Posttraumatic stress in children admitted to the Paediatric Intensive Care Unit

Dow, Belinda Leigh (2012). Posttraumatic stress in children admitted to the Paediatric Intensive Care Unit PhD Thesis, School of Psychology, The University of Queensland.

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Author Dow, Belinda Leigh
Thesis Title Posttraumatic stress in children admitted to the Paediatric Intensive Care Unit
School, Centre or Institute School of Psychology
Institution The University of Queensland
Publication date 2012
Thesis type PhD Thesis
Supervisor Justin Kenardy
Robyne Le Brocque
Deborah Long
Michael Humphreys
Total pages 162
Total colour pages 3
Total black and white pages 159
Language eng
Subjects 170106 Health, Clinical and Counselling Psychology
Formatted abstract
Background: Admission to the Paediatric Intensive Care Unit (PICU) represents a traumatic and potentially life-threatening event that may have psychological as well as physical repercussions for children. The PICU presents a variety of unique stressors that place children at particular risk of developing elevated post-traumatic stress symptoms (PTSS) or posttraumatic stress disorder (PTSD). However, this cohort has received much less attention than other paediatric patients and parents of PICU patients. Preliminary research suggests that the psychological impact of PICU admission on children may be substantial, yet significant gaps remain in our understanding of the prevalence, aetiology and course of PTSS in this cohort. Further research is crucial, as in the short-term, these symptoms can result in high levels of distress and interference with daily functioning and in the long term, may lead to emotional dysfunction, adverse physical health outcomes and poorer health-related quality of life. Objectives: This study aimed to (1) describe children’s subjective experiences of PICU; (2) document the prevalence and course of posttraumatic stress in children up to 6 months post-discharge; (3) explore the presentation of PTSD in children 6 months post-discharge and identify the most sensitive and valid approach to diagnosis in this cohort; (4) identify the relative importance of premorbid, peri-trauma and cognitive factors associated with children’s acute and chronic posttraumatic stress; and (5) validate a widely used PTSS assessment measure (CRIES-13; Children’s Revised Impact of Event Scale) for use in this cohort. Methods: Families of 95 children (aged 6-16) were recruited consecutively from the Royal Children’s Hospital PICU, Brisbane, Australia for a prospective longitudinal cohort study. Assessments were conducted with children and parents 2-4 weeks and 6 months post-discharge to assess medical, demographic and premorbid factors, children’s recall of PICU and children’s current posttraumatic stress symptomatology. Results: Most children remembered aspects of their PICU admission, although few recalled their entire stay clearly. Children’s positive recollections of PICU were most commonly related to nurses and staff. Negative recollections were mostly related to pain and invasive procedures. Most children were psychologically resilient following PICU admission. However, up to 40% (30/75) of children reported elevated PTSS 2-4 weeks after discharge and up to 36% (20/55) reported elevated PTSS at 6 months. Overall, mean PTSS did not resolve over time but children displayed distinct individual recovery patterns. An alternative diagnostic PTSD algorithm, PTSD-AA (excluding Criterion C3), was identified as the most sensitive algorithm in identifying children with high symptomatology and functional distress. More than one in four children fulfilled these criteria 6 months post-discharge. Few premorbid or trauma characteristics were associated with PTSS but the addition of a range of cognitive factors including affect, processing/encoding, memory quality and behavioural avoidance accounted for a large proportion of additional variance in children’s acute (p<.01) and persistent PTSS (p<.001). Finally, this study also validated the use of a widely-used measure of concurrent PTSS (CRIES-13) in the PICU cohort, although modifications are required when using thresholds to classify children with “probable PTSD”. Conclusions: This research provides a significant contribution to our understanding of the impact of PICU admission on children. The results have important implications for assessment, diagnosis and intervention and it is recommended that screening and preventative strategies are incorporated into the model of care for PICU patients. This study also provides a number of recommendations for future research in this high-risk cohort, with the aim of reducing the prevalence of PTSS/PTSD and optimizing children’s psychological and physical recovering following PICU admission.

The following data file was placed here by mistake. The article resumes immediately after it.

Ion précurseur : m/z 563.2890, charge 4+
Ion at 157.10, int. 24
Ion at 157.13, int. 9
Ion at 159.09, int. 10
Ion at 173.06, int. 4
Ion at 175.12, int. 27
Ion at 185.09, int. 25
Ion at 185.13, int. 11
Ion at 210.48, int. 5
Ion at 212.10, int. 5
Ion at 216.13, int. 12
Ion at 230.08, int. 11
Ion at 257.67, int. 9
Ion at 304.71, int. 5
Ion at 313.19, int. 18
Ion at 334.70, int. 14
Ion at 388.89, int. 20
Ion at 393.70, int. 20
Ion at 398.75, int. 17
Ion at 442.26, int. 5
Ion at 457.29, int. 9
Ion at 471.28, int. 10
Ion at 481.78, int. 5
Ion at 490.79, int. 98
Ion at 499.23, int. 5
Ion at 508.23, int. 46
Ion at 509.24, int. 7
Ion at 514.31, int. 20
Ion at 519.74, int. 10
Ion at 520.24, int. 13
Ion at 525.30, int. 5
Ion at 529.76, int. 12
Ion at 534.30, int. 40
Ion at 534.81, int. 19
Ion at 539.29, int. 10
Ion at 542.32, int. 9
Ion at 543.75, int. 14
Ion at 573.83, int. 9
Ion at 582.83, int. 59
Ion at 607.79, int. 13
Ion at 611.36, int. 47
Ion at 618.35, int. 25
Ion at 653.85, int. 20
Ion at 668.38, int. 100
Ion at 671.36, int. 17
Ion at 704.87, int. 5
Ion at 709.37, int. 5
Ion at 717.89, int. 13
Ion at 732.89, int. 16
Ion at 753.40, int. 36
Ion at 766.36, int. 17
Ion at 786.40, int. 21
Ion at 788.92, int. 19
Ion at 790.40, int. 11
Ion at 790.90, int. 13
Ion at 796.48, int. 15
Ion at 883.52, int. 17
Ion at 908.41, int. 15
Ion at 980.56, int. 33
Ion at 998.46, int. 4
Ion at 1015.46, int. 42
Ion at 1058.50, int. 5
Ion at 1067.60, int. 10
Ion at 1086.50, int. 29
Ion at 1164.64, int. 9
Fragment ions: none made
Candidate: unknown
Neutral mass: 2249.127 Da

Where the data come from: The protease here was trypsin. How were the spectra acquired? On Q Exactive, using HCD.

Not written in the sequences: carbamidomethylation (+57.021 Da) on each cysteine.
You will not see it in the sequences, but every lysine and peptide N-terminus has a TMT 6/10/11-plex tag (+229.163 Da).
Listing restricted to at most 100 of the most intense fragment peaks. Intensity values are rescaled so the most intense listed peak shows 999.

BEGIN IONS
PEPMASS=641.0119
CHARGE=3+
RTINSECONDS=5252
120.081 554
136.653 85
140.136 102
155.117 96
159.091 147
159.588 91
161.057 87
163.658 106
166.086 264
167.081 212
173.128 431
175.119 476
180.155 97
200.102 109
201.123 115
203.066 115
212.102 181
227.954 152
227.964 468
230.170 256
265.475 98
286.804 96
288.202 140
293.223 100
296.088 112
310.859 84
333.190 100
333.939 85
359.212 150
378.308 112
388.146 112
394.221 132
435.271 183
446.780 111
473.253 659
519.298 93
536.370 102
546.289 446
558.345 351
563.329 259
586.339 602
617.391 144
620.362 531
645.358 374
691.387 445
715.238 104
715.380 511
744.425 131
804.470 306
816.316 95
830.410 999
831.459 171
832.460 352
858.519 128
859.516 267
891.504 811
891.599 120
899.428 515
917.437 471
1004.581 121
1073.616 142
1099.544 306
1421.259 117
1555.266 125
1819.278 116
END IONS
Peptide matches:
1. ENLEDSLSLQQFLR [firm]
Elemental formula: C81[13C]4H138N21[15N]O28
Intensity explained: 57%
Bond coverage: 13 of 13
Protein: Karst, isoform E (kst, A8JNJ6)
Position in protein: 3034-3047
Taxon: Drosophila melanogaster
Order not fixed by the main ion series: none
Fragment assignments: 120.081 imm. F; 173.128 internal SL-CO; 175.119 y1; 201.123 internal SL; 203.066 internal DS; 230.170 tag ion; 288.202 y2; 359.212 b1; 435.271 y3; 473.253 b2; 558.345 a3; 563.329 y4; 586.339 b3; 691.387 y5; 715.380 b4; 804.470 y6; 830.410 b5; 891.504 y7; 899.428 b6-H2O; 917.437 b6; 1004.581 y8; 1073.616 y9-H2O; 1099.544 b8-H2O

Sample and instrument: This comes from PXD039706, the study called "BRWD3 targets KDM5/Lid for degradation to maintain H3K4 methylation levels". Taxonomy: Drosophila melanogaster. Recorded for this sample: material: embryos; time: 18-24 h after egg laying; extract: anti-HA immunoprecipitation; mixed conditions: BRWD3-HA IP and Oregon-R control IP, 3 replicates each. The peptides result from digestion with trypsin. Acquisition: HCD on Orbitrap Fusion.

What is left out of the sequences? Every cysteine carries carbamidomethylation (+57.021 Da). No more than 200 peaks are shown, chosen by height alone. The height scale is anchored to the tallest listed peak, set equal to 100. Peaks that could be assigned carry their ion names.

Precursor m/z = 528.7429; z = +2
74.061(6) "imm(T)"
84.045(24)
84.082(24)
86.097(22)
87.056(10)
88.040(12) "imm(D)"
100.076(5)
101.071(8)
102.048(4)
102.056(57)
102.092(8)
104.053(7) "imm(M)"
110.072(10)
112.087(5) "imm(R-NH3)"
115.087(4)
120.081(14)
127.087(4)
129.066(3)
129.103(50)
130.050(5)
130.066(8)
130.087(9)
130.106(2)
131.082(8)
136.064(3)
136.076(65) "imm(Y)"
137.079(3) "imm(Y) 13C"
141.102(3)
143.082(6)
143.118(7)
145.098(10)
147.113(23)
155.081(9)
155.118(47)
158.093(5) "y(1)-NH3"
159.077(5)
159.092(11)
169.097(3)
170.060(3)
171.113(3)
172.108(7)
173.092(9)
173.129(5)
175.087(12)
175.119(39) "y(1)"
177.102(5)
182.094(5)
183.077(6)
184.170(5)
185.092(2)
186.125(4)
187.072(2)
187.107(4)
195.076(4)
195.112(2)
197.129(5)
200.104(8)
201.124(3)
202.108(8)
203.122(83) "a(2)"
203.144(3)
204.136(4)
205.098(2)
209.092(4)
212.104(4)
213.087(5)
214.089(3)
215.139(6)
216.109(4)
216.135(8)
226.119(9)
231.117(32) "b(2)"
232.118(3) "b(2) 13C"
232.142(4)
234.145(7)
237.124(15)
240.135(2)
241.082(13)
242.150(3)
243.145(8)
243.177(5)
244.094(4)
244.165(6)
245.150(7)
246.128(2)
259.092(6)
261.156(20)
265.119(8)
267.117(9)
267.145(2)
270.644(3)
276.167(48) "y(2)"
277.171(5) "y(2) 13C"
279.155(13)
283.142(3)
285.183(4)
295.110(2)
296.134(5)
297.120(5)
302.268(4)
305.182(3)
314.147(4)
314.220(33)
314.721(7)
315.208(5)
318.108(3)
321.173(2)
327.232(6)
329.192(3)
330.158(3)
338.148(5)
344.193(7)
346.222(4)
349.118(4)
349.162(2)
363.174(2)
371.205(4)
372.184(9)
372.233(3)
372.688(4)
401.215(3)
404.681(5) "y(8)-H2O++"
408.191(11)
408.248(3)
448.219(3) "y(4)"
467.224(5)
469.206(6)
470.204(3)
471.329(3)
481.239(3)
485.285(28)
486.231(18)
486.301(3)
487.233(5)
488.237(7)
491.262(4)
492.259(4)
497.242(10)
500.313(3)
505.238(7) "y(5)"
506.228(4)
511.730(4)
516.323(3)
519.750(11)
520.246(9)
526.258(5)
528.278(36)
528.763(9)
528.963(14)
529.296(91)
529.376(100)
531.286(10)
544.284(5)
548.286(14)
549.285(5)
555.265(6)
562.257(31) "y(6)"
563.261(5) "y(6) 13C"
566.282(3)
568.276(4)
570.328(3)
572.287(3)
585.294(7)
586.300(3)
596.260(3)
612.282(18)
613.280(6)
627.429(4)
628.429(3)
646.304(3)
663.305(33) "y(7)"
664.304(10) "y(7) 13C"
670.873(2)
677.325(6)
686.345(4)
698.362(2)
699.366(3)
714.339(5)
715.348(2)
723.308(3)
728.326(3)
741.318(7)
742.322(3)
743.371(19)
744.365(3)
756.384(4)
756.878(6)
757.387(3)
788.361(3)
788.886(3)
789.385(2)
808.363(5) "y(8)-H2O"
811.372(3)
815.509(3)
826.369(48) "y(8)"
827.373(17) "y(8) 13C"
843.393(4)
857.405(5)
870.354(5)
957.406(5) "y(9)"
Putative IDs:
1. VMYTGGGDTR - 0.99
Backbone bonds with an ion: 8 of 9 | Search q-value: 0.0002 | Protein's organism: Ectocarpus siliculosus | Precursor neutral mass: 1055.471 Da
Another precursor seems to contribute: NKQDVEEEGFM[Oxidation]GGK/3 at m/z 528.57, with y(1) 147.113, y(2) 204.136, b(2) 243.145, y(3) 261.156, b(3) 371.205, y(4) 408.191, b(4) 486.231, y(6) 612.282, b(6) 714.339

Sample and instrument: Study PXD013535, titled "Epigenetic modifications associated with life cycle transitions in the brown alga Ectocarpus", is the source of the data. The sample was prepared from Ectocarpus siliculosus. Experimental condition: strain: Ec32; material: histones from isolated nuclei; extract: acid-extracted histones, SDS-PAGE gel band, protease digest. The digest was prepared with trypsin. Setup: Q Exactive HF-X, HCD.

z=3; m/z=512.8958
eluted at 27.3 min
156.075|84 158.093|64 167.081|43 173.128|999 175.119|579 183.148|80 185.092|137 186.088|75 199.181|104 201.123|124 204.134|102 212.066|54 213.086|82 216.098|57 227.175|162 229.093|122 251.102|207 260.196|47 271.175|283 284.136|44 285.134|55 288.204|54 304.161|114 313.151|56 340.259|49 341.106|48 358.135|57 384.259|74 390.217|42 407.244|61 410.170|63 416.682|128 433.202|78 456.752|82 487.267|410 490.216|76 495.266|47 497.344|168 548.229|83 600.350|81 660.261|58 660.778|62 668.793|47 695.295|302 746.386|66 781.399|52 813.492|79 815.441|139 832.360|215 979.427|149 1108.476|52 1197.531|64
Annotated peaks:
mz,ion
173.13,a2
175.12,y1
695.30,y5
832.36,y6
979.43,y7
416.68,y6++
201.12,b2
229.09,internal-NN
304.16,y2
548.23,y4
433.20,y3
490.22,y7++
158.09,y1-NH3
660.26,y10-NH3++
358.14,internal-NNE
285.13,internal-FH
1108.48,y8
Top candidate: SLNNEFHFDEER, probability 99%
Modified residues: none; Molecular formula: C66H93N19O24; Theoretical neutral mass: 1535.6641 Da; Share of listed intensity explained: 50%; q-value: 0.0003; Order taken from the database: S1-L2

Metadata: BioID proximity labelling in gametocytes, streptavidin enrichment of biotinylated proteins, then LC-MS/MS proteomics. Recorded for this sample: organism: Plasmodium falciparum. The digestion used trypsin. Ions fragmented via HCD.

Keyword Posttraumatic stress disorder (PTSD)
Intensive care unit
Childhood illness
Childhood injury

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Created: Mon, 14 Jan 2013, 13:53:19 EST by Belinda Dow on behalf of Scholarly Communication and Digitisation Service